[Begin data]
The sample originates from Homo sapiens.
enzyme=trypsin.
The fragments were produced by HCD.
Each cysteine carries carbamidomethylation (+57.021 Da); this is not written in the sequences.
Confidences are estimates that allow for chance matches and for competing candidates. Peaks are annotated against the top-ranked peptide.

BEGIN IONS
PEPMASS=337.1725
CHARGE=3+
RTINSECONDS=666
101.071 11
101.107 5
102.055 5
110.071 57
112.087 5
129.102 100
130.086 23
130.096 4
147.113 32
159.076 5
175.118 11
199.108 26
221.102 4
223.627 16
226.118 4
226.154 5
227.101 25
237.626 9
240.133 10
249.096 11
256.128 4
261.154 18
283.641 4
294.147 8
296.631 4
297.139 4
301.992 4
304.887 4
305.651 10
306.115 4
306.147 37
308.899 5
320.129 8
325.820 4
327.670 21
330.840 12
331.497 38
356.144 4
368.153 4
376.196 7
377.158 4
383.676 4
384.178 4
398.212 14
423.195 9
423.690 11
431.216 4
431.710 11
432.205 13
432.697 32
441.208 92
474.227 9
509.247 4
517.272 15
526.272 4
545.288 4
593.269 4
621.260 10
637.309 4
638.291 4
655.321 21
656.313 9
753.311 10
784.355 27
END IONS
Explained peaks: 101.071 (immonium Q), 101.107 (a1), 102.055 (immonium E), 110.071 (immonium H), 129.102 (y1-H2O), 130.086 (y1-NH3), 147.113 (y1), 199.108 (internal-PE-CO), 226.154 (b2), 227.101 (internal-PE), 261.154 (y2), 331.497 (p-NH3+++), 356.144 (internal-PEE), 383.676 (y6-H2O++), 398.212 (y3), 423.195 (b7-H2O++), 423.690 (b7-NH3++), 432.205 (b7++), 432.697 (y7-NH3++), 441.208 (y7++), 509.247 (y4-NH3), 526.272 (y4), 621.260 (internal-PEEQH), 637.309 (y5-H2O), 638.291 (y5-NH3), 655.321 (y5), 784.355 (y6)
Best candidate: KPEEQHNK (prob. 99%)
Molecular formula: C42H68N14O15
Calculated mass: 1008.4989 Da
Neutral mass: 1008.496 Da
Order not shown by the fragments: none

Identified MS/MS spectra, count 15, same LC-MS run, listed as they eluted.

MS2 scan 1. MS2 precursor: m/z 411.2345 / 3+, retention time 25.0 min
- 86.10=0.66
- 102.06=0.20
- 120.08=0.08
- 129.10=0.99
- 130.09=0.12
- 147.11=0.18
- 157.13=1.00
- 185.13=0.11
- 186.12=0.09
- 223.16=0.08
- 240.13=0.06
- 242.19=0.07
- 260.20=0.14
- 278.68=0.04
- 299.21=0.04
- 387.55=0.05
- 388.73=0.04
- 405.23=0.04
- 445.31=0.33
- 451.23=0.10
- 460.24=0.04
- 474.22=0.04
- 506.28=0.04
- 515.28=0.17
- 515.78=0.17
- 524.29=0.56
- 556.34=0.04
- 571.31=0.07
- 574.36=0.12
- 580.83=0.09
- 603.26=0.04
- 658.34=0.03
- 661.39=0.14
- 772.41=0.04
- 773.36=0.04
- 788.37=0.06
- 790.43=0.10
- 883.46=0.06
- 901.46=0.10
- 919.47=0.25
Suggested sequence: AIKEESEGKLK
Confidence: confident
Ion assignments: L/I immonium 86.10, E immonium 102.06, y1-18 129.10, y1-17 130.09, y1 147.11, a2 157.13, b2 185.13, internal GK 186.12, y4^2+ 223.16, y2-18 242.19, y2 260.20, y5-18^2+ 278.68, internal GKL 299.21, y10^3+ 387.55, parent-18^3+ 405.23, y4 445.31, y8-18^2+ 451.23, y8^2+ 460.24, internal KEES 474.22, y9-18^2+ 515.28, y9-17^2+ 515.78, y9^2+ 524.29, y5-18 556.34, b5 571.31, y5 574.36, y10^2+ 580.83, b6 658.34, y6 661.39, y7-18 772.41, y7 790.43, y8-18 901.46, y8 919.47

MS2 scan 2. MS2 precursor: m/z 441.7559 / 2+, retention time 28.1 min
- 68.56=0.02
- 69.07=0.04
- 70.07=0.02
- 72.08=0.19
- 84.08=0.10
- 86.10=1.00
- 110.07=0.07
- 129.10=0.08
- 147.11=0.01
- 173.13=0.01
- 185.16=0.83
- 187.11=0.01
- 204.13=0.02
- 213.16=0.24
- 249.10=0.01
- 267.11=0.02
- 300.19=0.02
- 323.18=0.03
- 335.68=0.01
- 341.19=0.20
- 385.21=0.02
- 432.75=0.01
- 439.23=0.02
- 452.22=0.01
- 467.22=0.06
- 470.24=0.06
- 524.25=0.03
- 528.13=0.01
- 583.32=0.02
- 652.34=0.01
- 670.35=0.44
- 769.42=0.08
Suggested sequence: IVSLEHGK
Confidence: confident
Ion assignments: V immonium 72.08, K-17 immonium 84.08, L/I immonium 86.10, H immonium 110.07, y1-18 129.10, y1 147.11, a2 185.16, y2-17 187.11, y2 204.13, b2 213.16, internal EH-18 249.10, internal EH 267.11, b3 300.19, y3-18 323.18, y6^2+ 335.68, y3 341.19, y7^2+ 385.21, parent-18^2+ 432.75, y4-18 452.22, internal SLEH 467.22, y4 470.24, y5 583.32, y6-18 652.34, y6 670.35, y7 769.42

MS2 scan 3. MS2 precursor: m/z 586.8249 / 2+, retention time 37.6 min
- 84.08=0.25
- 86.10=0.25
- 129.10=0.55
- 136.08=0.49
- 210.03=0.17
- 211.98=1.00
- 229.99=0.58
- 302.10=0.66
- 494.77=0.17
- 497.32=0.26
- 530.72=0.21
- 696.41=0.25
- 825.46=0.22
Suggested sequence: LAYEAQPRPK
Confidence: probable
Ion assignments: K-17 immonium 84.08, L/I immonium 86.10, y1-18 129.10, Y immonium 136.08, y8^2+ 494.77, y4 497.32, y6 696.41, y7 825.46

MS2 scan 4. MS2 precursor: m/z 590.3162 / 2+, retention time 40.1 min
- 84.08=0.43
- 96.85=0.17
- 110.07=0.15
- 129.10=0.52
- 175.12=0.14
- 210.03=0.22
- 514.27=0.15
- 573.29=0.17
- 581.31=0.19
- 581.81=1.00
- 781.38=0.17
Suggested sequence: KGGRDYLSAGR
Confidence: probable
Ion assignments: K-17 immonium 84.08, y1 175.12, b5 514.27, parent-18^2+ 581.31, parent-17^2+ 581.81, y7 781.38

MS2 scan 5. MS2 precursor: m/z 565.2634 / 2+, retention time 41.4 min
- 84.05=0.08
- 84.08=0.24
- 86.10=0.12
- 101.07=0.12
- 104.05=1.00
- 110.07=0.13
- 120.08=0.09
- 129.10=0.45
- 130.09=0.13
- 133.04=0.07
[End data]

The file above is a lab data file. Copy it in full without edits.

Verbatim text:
The sample originates from Homo sapiens.
enzyme=trypsin.
The fragments were produced by HCD.
Each cysteine carries carbamidomethylation (+57.021 Da); this is not written in the sequences.
Confidences are estimates that allow for chance matches and for competing candidates. Peaks are annotated against the top-ranked peptide.

BEGIN IONS
PEPMASS=337.1725
CHARGE=3+
RTINSECONDS=666
101.071 11
101.107 5
102.055 5
110.071 57
112.087 5
129.102 100
130.086 23
130.096 4
147.113 32
159.076 5
175.118 11
199.108 26
221.102 4
223.627 16
226.118 4
226.154 5
227.101 25
237.626 9
240.133 10
249.096 11
256.128 4
261.154 18
283.641 4
294.147 8
296.631 4
297.139 4
301.992 4
304.887 4
305.651 10
306.115 4
306.147 37
308.899 5
320.129 8
325.820 4
327.670 21
330.840 12
331.497 38
356.144 4
368.153 4
376.196 7
377.158 4
383.676 4
384.178 4
398.212 14
423.195 9
423.690 11
431.216 4
431.710 11
432.205 13
432.697 32
441.208 92
474.227 9
509.247 4
517.272 15
526.272 4
545.288 4
593.269 4
621.260 10
637.309 4
638.291 4
655.321 21
656.313 9
753.311 10
784.355 27
END IONS
Explained peaks: 101.071 (immonium Q), 101.107 (a1), 102.055 (immonium E), 110.071 (immonium H), 129.102 (y1-H2O), 130.086 (y1-NH3), 147.113 (y1), 199.108 (internal-PE-CO), 226.154 (b2), 227.101 (internal-PE), 261.154 (y2), 331.497 (p-NH3+++), 356.144 (internal-PEE), 383.676 (y6-H2O++), 398.212 (y3), 423.195 (b7-H2O++), 423.690 (b7-NH3++), 432.205 (b7++), 432.697 (y7-NH3++), 441.208 (y7++), 509.247 (y4-NH3), 526.272 (y4), 621.260 (internal-PEEQH), 637.309 (y5-H2O), 638.291 (y5-NH3), 655.321 (y5), 784.355 (y6)
Best candidate: KPEEQHNK (prob. 99%)
Molecular formula: C42H68N14O15
Calculated mass: 1008.4989 Da
Neutral mass: 1008.496 Da
Order not shown by the fragments: none

Identified MS/MS spectra, count 15, same LC-MS run, listed as they eluted.

MS2 scan 1. MS2 precursor: m/z 411.2345 / 3+, retention time 25.0 min
- 86.10=0.66
- 102.06=0.20
- 120.08=0.08
- 129.10=0.99
- 130.09=0.12
- 147.11=0.18
- 157.13=1.00
- 185.13=0.11
- 186.12=0.09
- 223.16=0.08
- 240.13=0.06
- 242.19=0.07
- 260.20=0.14
- 278.68=0.04
- 299.21=0.04
- 387.55=0.05
- 388.73=0.04
- 405.23=0.04
- 445.31=0.33
- 451.23=0.10
- 460.24=0.04
- 474.22=0.04
- 506.28=0.04
- 515.28=0.17
- 515.78=0.17
- 524.29=0.56
- 556.34=0.04
- 571.31=0.07
- 574.36=0.12
- 580.83=0.09
- 603.26=0.04
- 658.34=0.03
- 661.39=0.14
- 772.41=0.04
- 773.36=0.04
- 788.37=0.06
- 790.43=0.10
- 883.46=0.06
- 901.46=0.10
- 919.47=0.25
Suggested sequence: AIKEESEGKLK
Confidence: confident
Ion assignments: L/I immonium 86.10, E immonium 102.06, y1-18 129.10, y1-17 130.09, y1 147.11, a2 157.13, b2 185.13, internal GK 186.12, y4^2+ 223.16, y2-18 242.19, y2 260.20, y5-18^2+ 278.68, internal GKL 299.21, y10^3+ 387.55, parent-18^3+ 405.23, y4 445.31, y8-18^2+ 451.23, y8^2+ 460.24, internal KEES 474.22, y9-18^2+ 515.28, y9-17^2+ 515.78, y9^2+ 524.29, y5-18 556.34, b5 571.31, y5 574.36, y10^2+ 580.83, b6 658.34, y6 661.39, y7-18 772.41, y7 790.43, y8-18 901.46, y8 919.47

MS2 scan 2. MS2 precursor: m/z 441.7559 / 2+, retention time 28.1 min
- 68.56=0.02
- 69.07=0.04
- 70.07=0.02
- 72.08=0.19
- 84.08=0.10
- 86.10=1.00
- 110.07=0.07
- 129.10=0.08
- 147.11=0.01
- 173.13=0.01
- 185.16=0.83
- 187.11=0.01
- 204.13=0.02
- 213.16=0.24
- 249.10=0.01
- 267.11=0.02
- 300.19=0.02
- 323.18=0.03
- 335.68=0.01
- 341.19=0.20
- 385.21=0.02
- 432.75=0.01
- 439.23=0.02
- 452.22=0.01
- 467.22=0.06
- 470.24=0.06
- 524.25=0.03
- 528.13=0.01
- 583.32=0.02
- 652.34=0.01
- 670.35=0.44
- 769.42=0.08
Suggested sequence: IVSLEHGK
Confidence: confident
Ion assignments: V immonium 72.08, K-17 immonium 84.08, L/I immonium 86.10, H immonium 110.07, y1-18 129.10, y1 147.11, a2 185.16, y2-17 187.11, y2 204.13, b2 213.16, internal EH-18 249.10, internal EH 267.11, b3 300.19, y3-18 323.18, y6^2+ 335.68, y3 341.19, y7^2+ 385.21, parent-18^2+ 432.75, y4-18 452.22, internal SLEH 467.22, y4 470.24, y5 583.32, y6-18 652.34, y6 670.35, y7 769.42

MS2 scan 3. MS2 precursor: m/z 586.8249 / 2+, retention time 37.6 min
- 84.08=0.25
- 86.10=0.25
- 129.10=0.55
- 136.08=0.49
- 210.03=0.17
- 211.98=1.00
- 229.99=0.58
- 302.10=0.66
- 494.77=0.17
- 497.32=0.26
- 530.72=0.21
- 696.41=0.25
- 825.46=0.22
Suggested sequence: LAYEAQPRPK
Confidence: probable
Ion assignments: K-17 immonium 84.08, L/I immonium 86.10, y1-18 129.10, Y immonium 136.08, y8^2+ 494.77, y4 497.32, y6 696.41, y7 825.46

MS2 scan 4. MS2 precursor: m/z 590.3162 / 2+, retention time 40.1 min
- 84.08=0.43
- 96.85=0.17
- 110.07=0.15
- 129.10=0.52
- 175.12=0.14
- 210.03=0.22
- 514.27=0.15
- 573.29=0.17
- 581.31=0.19
- 581.81=1.00
- 781.38=0.17
Suggested sequence: KGGRDYLSAGR
Confidence: probable
Ion assignments: K-17 immonium 84.08, y1 175.12, b5 514.27, parent-18^2+ 581.31, parent-17^2+ 581.81, y7 781.38

MS2 scan 5. MS2 precursor: m/z 565.2634 / 2+, retention time 41.4 min
- 84.05=0.08
- 84.08=0.24
- 86.10=0.12
- 101.07=0.12
- 104.05=1.00
- 110.07=0.13
- 120.08=0.09
- 129.10=0.45
- 130.09=0.13
- 133.04=0.07